interests than this gentleman, who was born within the borders of the county,
educated in its schools and in the opening years of vigorous manhood, took his
place among its busy farmers. While actively engaged in laying up a competence,
he has also aided in promoting the material welfare of his native county. He is
the son of a pioneer of this region who assisted in the development of its
resources and reclaimed a fertile farm from the primeval wilds. He has now
retired from the active labors of life, although still occupying his homestead,
which is under the efficient management of his son.
The immediate progenitors of our subject were Isaac and Sarah (Wilson) Harkness, the former a native of Pelham, Massachusetts, and the latter of Pennsylvania. They were married in the Keystone State [Pennsylvania], residing there until 1830 when the husband walked to Illinois with the intention of selecting a location on which to make his future home. In Trivoli Township, Peoria County, he chose eighty acres of land on which he broke a few acres of sod and planted corn. He then returned to Pennsylvania where he remained during the winter. It proved an extremely hard season in this section and a great many Indian ponies died from want, but the corn which Mr. Harkness had left growing was untouched by the savages, whose honesty in this instance, affords a striking example to more civilized people.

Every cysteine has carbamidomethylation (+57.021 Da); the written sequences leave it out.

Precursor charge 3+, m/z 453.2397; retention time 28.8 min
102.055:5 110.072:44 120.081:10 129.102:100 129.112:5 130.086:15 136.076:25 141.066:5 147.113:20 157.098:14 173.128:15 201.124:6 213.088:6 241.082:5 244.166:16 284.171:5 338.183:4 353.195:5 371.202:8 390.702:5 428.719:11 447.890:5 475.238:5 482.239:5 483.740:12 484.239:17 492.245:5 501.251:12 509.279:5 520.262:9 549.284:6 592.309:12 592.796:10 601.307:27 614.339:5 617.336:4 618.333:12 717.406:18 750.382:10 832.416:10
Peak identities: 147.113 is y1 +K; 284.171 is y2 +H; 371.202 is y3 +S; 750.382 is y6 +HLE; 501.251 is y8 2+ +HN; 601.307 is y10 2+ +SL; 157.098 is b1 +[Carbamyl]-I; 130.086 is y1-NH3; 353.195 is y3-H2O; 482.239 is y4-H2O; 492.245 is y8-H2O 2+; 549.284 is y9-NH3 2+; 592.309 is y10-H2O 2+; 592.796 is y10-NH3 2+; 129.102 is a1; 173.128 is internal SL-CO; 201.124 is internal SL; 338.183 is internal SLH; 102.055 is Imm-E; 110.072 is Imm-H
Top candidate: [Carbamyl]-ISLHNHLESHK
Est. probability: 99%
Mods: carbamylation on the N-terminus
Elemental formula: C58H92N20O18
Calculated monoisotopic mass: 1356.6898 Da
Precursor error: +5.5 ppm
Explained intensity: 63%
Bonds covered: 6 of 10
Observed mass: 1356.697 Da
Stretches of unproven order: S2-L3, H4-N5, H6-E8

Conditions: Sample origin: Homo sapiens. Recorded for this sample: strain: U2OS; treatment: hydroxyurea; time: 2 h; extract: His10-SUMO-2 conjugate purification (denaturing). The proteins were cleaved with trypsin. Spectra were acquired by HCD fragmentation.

In the fall of 1831 Isaac Harkness removed with his family to his claim, where he spent the remainder of his life, accumulating worldly goods and assisting in various frontier labors. He helped to organize the township and afterward held the office of Constable. He eventually secured two hundred acres of land, built an excellent stone house and barn, and otherwise made of his estate a home of comfort. It is worth of record that he never killed but one thing with a gun, that being a crow. He died in 1879, on the forty-ninth anniversary of his arrival in this section. His faithful companion survived until February 8, 1885, when she too entered into rest. Both were members of the Methodist Episcopal Church. They were the parents of thirteen children, eight of whom are yet living .